Homeowner questions past due water bill and possible lien on property
I purchased my home here in Cape Coral about two years ago, and I purchased the property with the seller using a title company. From reading your prior articles, I know the law firm or title company that settles the transaction should ensure there are no liens against the property.
To my surprise, I received a letter last week from the City of Cape Coral that there was a past due water bill for over $800 from the prior owner. If I don’t pay it within 30 days, it will become a lien on my property, according to the letter. How can I be responsible for this? Shouldn’t the prior owner be receiving this letter?
— Russ E.
You are correct that it is our job as a law firm or title company to provide the buyer clear title at the time of purchase and closing. Our process includes a lien search with the city to determine if there are any code violations, utility bills, or other city liens. Any amounts due are collected from the seller at closing, and remitted to the city. We also update those searches right be-fore closing to ensure none are missed.
My first reaction to your question is the possibility of mistake by the city. Receiving a letter two years after the alleged use took place is surprising for sure. However, like any large organization, the city and their systems don’t always perform the way the city desires. I would contact the city to ask for details on the $800, including when the charges occurred, and that those amounts showed being due at the time of your purchase.
The letter is correct in advising that these bills can become a lien on the property. That is, the amount due attaches to the property, not the individual. So, a new owner is technically responsible for past water bills. If you confirm the amounts are actually due, I would recommend you reach out to the title company that handled your closing and ask them to show you what they had from the city from their lien search. If they had this information and didn’t collect, I would hold them responsible and request they pay for it. If the information they had indicated it was not due, I would go back to the city and advise them all amounts due were paid, and that you should not be responsible.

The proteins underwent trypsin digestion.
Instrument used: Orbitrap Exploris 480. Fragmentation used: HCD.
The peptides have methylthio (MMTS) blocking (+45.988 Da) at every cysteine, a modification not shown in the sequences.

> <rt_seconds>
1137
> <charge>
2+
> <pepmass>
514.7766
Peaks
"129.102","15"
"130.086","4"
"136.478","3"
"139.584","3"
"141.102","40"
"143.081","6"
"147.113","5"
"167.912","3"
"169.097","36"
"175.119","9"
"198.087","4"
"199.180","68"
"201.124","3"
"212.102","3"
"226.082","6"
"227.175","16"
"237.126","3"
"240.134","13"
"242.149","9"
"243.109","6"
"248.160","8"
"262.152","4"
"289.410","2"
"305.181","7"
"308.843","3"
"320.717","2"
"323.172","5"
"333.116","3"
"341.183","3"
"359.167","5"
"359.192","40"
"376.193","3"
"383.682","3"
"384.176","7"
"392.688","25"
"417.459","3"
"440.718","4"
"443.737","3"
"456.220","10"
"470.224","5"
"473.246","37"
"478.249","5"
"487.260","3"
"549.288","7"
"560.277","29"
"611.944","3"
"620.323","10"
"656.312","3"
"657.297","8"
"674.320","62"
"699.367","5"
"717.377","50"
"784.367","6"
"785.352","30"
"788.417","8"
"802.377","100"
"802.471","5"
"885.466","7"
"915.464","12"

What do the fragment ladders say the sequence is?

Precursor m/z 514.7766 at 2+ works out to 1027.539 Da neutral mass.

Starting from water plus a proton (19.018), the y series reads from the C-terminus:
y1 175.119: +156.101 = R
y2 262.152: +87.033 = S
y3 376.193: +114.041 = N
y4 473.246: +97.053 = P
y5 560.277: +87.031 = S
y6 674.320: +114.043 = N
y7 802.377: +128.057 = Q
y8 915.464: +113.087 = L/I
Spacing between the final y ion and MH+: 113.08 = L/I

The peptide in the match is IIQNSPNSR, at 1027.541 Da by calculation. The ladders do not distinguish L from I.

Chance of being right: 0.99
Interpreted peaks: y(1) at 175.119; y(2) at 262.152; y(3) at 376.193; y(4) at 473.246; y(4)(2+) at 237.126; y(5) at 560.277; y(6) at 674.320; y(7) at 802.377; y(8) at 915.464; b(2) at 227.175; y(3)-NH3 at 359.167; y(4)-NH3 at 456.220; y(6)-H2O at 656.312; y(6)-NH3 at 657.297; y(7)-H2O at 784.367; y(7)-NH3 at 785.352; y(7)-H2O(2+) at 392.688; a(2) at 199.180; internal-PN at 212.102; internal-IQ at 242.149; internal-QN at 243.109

Another protection I use in a closing is an agreement between the seller and buyer. This agreement provides that, if amounts become due after closing that were unexpected relating to utilities, that the seller will pay them, even after closing. If your title company had the parties sign such an agreement, your recourse would be to contact the seller and request they pay. However, in my experience, prior owners seldom agree voluntarily to part with their cash after a property is sold. Although you would legally be in the right to these funds, you would have to commence a legal action against them if they refused to pay.
My hope is this is all a big mistake in the city’s billing system. I am optimistic that one of the above options will work for you so that these charges will not be your responsibility.
Eric P. Feichthaler has lived in Cape Coral for over 35 years and graduated from Mariner High School in Cape Coral. After completing law school at Georgetown University in Washington, D.C., he returned to Southwest Florida to practice law and raise a family. He served as mayor of Cape Coral from 2005-2008, and continues his service to the community through the Cape Coral Caring Center, Cape Coral Museum of History, and Cape Coral Kiwanis. He has been married to his wife, Mary, for over 20 years, and they have four children together. He earned his board certification in Real Estate Law from the Florida Bar. He is AV Preeminent rated by Martindale-Hubbell for professional ethics and legal ability, and is a Supreme Court Certified Circuit Civil Mediator. He can be reached at email@example.com, or 239-542-4733.
This article is general in nature and not intended as legal advice to anyone. Individuals should seek legal counsel before acting on any matter of legal rights and obligations.